College of New Rochelle alumna Mercy Tullis-Bukhari CNR GS '18 describes herself as “…a poet, essayist, and fiction writer who is Bronx-bred, Afro-Latinx, Honduran and Garifuna, and of Jamaican descent.” She is also an educator, having taught English Language Arts for more than 20 years in the Bronx. “I felt it was important to be back home teaching kids who are just like me when I was their age,” she said. “That familiarity and commonality, through ethnic and racial identities, connects me to my students, and thus my reasoning for teaching them.”
As the youngest of seven children born to Honduran immigrant parents, and the only one born in the U.S., the demands and expectations were high for Tullis-Bukhai. Though drawn to books and writing as a young girl, she said, “My fear of not being able to provide for myself and family through the arts delayed me for a time.” She met and married her husband and they started a family, moving from the Bronx to Colorado with their two-year-old son and infant daughter. The isolation of the mountains and being so far removed from her family of origin sent her into a profound episode of postpartum depression. Her husband gifted her with an online writing course, which turned the tide of her depression. “It was a powerful experience that told me my work was actually pretty good and should be read by more than just my family and friends,” she said.
Returning to New York, and now armed with a Master’s in English Literature, Tullis-Bukhari was hired by Dr. Stephen Hobbs, a College of New Rochelle (CNR) professor, to teach in the adult evening program there. Hobbs and a fellow CNR faculty member, Dr. Nick Smart, were preparing to launch a new creative writing program. Tullis-Bukhari joined the inaugural cohort of CNR’s Master of Fine Arts in Creative Writing with a focus on social justice, while continuing to teach. “That community at CNR, with its wonderful mix of gender, ethnicity and economic background, taught me that, regardless of everything else, we were there to support each other as writers. So much encouragement and inspiration came from that community of writers who were committed to making sure our voices would be heard by other voices.”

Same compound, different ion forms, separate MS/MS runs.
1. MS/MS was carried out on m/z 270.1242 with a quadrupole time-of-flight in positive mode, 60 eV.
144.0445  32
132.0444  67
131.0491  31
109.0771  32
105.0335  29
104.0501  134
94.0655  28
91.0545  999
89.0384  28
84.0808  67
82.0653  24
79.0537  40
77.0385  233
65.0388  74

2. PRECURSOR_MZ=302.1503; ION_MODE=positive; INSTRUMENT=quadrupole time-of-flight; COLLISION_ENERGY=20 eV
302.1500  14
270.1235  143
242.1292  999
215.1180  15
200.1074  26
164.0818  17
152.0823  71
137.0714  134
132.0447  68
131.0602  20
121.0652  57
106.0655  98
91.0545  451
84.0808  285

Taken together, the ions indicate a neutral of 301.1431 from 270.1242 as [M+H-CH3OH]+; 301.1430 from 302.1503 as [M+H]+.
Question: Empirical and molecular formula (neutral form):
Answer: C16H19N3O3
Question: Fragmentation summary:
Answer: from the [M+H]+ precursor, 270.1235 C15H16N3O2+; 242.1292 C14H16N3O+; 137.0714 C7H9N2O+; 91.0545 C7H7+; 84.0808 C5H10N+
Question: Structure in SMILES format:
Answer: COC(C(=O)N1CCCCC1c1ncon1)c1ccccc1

By the time she had earned her MFA in 2018, she had begun turning out poetry and short fiction, winning recognition, fellowships, and being twice nominated for the coveted Pushcart Prize. Currently she is completing her first novel while her third book of poetry is readied for publication. She lives in New Rochelle with her son and daughter, now 13 and 11.
In her writing, Tullis-Bukhari often explores her own multi-ethnic background life and how it affects her and her children. Her poem “La Vida of an African-Latina American” is a poetic recitation of insensitive remarks directed toward her and her children. “The poem represents a lifetime of comments being thrown at me. All those comments, even the ones that appear positive, are objectifying and dismissing of me as an individual,” she said. “I’m holding up a mirror so people can see how ugly and hurtful these comments are.”
A comprehensive interview with Tullis-Bukhari, along with several of her poems, can be accessed online at La Bloga.